In fact, JISEA’s model, which is more sophisticated than my hypothetical and, among other things, includes modeling and optimization of energy system costs, suggests that natural gas could play a key role in meeting the CES through about the year 2030. At that point, generation from natural gas would start to decline, though not disappear. As the CES targets rise, gas’ 50% credit would be too low to contribute meaningfully to the targets, and it would be necessary to replace some gas plants with even cleaner renewable or nuclear energy. (JISEA’s model suggests that renewable energy would fill in most of the gap here because it would be more economical than more expensive nuclear energy.) However, the model also suggests that CCS could become a technologically and economically viable option in later years, out past 2040, which would allow natural gas to make a resurgence later in combination with CCS, which would be credited at 95%.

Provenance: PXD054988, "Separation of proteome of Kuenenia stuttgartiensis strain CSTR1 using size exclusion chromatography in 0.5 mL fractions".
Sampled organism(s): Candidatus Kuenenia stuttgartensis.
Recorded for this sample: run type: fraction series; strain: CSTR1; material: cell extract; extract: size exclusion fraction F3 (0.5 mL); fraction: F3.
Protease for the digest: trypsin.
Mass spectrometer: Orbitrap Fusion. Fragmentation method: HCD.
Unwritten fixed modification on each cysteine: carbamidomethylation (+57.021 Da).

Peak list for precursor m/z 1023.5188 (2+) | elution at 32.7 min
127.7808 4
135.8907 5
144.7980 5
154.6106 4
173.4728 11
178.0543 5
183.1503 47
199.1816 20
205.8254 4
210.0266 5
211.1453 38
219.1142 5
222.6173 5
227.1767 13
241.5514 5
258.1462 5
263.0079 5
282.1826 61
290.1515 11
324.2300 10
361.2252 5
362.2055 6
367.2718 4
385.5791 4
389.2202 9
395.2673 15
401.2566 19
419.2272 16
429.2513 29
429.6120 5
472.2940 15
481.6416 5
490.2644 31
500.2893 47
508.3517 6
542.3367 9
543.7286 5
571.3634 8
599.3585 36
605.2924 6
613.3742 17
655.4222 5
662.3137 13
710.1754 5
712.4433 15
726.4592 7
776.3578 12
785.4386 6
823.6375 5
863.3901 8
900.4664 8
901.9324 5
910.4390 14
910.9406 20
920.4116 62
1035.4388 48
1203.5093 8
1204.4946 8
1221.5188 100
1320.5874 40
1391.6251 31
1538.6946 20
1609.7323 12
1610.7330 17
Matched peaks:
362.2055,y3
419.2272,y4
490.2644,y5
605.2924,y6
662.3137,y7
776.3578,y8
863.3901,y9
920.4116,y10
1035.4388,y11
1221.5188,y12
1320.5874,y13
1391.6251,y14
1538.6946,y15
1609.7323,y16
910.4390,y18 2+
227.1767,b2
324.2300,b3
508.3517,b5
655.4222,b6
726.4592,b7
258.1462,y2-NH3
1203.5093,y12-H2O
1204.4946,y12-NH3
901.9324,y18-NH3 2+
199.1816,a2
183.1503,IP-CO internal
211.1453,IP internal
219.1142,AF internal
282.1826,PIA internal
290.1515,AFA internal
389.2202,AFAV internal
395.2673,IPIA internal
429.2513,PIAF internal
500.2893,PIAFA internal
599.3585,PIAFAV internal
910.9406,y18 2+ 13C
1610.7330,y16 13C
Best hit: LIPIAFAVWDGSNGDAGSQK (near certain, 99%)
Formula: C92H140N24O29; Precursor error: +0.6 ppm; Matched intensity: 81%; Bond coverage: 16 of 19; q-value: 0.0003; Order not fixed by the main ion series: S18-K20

Two additional modeling results are worth noting here. First, JISEA’s results suggest that meeting the hypothetical CES, including the highest clean energy targets in the later years, would increase electricity prices by only about 8-10% (to say nothing of the benefits that society would gain from cleaner energy, most notably the chance to avoid the worst potential impacts of climate change). Thus, a clean energy transition is not only environmentally necessary but also economically achievable. Second, in a separate model, JISEA looked at the potential impact of additional environmental and social protections (modeled as an increase in the price of natural gas) to reduce or eliminate many of shale gas production’s negative impacts, and found that these protections would not appreciably reduce future shale gas use. In other words, more environmentally and socially responsible shale gas production would not require an end to the shale gas boom. These results support efforts to develop shale gas in a more responsible manner, such as those discussed by Southwestern Energy’s Mark Boling in our webinar last month.